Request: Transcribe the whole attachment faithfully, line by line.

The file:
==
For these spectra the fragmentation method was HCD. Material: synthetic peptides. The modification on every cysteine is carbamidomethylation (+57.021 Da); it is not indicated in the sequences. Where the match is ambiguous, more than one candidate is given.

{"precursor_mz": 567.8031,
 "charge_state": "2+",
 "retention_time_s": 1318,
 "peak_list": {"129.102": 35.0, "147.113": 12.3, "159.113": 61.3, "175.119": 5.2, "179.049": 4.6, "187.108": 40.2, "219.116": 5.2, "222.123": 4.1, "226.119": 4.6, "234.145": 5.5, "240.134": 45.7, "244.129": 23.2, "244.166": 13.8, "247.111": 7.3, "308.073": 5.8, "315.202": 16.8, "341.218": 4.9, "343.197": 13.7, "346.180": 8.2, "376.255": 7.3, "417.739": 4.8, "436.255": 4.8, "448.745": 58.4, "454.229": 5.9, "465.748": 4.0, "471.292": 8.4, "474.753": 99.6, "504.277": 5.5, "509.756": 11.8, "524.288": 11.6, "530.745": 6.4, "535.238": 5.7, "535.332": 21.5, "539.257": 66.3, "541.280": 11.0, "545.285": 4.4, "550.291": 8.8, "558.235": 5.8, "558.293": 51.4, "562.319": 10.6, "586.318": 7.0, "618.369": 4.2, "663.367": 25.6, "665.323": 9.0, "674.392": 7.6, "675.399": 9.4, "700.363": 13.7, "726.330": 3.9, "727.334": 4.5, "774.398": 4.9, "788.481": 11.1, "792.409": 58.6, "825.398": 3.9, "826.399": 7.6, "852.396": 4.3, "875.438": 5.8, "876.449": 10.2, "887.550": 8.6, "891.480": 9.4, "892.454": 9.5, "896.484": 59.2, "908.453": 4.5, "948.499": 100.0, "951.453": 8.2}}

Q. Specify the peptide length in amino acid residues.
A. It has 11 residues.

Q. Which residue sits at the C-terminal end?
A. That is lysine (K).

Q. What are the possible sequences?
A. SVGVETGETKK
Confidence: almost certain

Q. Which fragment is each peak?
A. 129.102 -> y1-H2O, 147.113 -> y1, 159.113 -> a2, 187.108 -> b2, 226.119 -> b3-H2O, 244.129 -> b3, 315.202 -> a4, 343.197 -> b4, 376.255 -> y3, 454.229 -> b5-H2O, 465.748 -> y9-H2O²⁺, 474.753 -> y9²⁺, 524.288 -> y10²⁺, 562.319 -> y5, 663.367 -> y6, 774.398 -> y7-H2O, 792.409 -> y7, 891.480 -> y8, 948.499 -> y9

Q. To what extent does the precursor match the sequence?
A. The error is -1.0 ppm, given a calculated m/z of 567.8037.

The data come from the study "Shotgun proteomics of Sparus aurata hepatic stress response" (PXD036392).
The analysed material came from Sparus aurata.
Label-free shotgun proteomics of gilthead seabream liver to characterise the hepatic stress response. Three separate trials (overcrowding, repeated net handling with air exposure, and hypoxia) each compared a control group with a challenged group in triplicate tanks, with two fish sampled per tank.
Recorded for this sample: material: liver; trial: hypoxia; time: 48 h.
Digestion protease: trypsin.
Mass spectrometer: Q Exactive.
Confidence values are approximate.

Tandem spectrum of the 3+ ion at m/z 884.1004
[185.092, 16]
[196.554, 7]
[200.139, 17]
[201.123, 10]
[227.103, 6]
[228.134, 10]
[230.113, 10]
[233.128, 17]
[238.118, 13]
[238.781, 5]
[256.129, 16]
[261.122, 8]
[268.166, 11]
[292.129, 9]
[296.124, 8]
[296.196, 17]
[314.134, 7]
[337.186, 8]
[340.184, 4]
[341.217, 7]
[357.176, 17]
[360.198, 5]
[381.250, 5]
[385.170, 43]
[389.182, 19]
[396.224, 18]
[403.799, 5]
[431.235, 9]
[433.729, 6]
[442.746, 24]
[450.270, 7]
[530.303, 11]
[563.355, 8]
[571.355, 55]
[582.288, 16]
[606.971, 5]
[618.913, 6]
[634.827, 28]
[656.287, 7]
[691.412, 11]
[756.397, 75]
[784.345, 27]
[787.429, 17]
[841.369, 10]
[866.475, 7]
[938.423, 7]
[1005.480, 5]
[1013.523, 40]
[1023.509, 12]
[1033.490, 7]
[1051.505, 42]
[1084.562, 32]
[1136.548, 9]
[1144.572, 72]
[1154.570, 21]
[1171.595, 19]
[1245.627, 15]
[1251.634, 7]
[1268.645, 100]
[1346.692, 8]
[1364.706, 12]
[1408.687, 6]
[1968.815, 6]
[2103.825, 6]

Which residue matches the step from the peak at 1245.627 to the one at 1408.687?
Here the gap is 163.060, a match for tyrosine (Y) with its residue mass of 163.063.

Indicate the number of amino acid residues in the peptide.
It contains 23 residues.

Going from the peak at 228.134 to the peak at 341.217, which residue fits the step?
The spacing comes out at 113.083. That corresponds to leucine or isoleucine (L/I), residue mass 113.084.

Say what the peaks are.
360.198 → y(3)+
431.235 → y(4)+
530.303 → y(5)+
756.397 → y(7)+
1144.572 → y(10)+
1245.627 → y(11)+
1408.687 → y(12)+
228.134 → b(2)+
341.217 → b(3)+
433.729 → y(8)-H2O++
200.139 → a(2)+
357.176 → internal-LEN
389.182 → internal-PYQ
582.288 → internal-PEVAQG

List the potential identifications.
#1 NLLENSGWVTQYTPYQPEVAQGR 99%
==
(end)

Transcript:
For these spectra the fragmentation method was HCD. Material: synthetic peptides. The modification on every cysteine is carbamidomethylation (+57.021 Da); it is not indicated in the sequences. Where the match is ambiguous, more than one candidate is given.

{"precursor_mz": 567.8031,
 "charge_state": "2+",
 "retention_time_s": 1318,
 "peak_list": {"129.102": 35.0, "147.113": 12.3, "159.113": 61.3, "175.119": 5.2, "179.049": 4.6, "187.108": 40.2, "219.116": 5.2, "222.123": 4.1, "226.119": 4.6, "234.145": 5.5, "240.134": 45.7, "244.129": 23.2, "244.166": 13.8, "247.111": 7.3, "308.073": 5.8, "315.202": 16.8, "341.218": 4.9, "343.197": 13.7, "346.180": 8.2, "376.255": 7.3, "417.739": 4.8, "436.255": 4.8, "448.745": 58.4, "454.229": 5.9, "465.748": 4.0, "471.292": 8.4, "474.753": 99.6, "504.277": 5.5, "509.756": 11.8, "524.288": 11.6, "530.745": 6.4, "535.238": 5.7, "535.332": 21.5, "539.257": 66.3, "541.280": 11.0, "545.285": 4.4, "550.291": 8.8, "558.235": 5.8, "558.293": 51.4, "562.319": 10.6, "586.318": 7.0, "618.369": 4.2, "663.367": 25.6, "665.323": 9.0, "674.392": 7.6, "675.399": 9.4, "700.363": 13.7, "726.330": 3.9, "727.334": 4.5, "774.398": 4.9, "788.481": 11.1, "792.409": 58.6, "825.398": 3.9, "826.399": 7.6, "852.396": 4.3, "875.438": 5.8, "876.449": 10.2, "887.550": 8.6, "891.480": 9.4, "892.454": 9.5, "896.484": 59.2, "908.453": 4.5, "948.499": 100.0, "951.453": 8.2}}

Q. Specify the peptide length in amino acid residues.
A. It has 11 residues.

Q. Which residue sits at the C-terminal end?
A. That is lysine (K).

Q. What are the possible sequences?
A. SVGVETGETKK
Confidence: almost certain

Q. Which fragment is each peak?
A. 129.102 -> y1-H2O, 147.113 -> y1, 159.113 -> a2, 187.108 -> b2, 226.119 -> b3-H2O, 244.129 -> b3, 315.202 -> a4, 343.197 -> b4, 376.255 -> y3, 454.229 -> b5-H2O, 465.748 -> y9-H2O²⁺, 474.753 -> y9²⁺, 524.288 -> y10²⁺, 562.319 -> y5, 663.367 -> y6, 774.398 -> y7-H2O, 792.409 -> y7, 891.480 -> y8, 948.499 -> y9

Q. To what extent does the precursor match the sequence?
A. The error is -1.0 ppm, given a calculated m/z of 567.8037.

The data come from the study "Shotgun proteomics of Sparus aurata hepatic stress response" (PXD036392).
The analysed material came from Sparus aurata.
Label-free shotgun proteomics of gilthead seabream liver to characterise the hepatic stress response. Three separate trials (overcrowding, repeated net handling with air exposure, and hypoxia) each compared a control group with a challenged group in triplicate tanks, with two fish sampled per tank.
Recorded for this sample: material: liver; trial: hypoxia; time: 48 h.
Digestion protease: trypsin.
Mass spectrometer: Q Exactive.
Confidence values are approximate.

Tandem spectrum of the 3+ ion at m/z 884.1004
[185.092, 16]
[196.554, 7]
[200.139, 17]
[201.123, 10]
[227.103, 6]
[228.134, 10]
[230.113, 10]
[233.128, 17]
[238.118, 13]
[238.781, 5]
[256.129, 16]
[261.122, 8]
[268.166, 11]
[292.129, 9]
[296.124, 8]
[296.196, 17]
[314.134, 7]
[337.186, 8]
[340.184, 4]
[341.217, 7]
[357.176, 17]
[360.198, 5]
[381.250, 5]
[385.170, 43]
[389.182, 19]
[396.224, 18]
[403.799, 5]
[431.235, 9]
[433.729, 6]
[442.746, 24]
[450.270, 7]
[530.303, 11]
[563.355, 8]
[571.355, 55]
[582.288, 16]
[606.971, 5]
[618.913, 6]
[634.827, 28]
[656.287, 7]
[691.412, 11]
[756.397, 75]
[784.345, 27]
[787.429, 17]
[841.369, 10]
[866.475, 7]
[938.423, 7]
[1005.480, 5]
[1013.523, 40]
[1023.509, 12]
[1033.490, 7]
[1051.505, 42]
[1084.562, 32]
[1136.548, 9]
[1144.572, 72]
[1154.570, 21]
[1171.595, 19]
[1245.627, 15]
[1251.634, 7]
[1268.645, 100]
[1346.692, 8]
[1364.706, 12]
[1408.687, 6]
[1968.815, 6]
[2103.825, 6]

Which residue matches the step from the peak at 1245.627 to the one at 1408.687?
Here the gap is 163.060, a match for tyrosine (Y) with its residue mass of 163.063.

Indicate the number of amino acid residues in the peptide.
It contains 23 residues.

Going from the peak at 228.134 to the peak at 341.217, which residue fits the step?
The spacing comes out at 113.083. That corresponds to leucine or isoleucine (L/I), residue mass 113.084.

Say what the peaks are.
360.198 → y(3)+
431.235 → y(4)+
530.303 → y(5)+
756.397 → y(7)+
1144.572 → y(10)+
1245.627 → y(11)+
1408.687 → y(12)+
228.134 → b(2)+
341.217 → b(3)+
433.729 → y(8)-H2O++
200.139 → a(2)+
357.176 → internal-LEN
389.182 → internal-PYQ
582.288 → internal-PEVAQG

List the potential identifications.
#1 NLLENSGWVTQYTPYQPEVAQGR 99%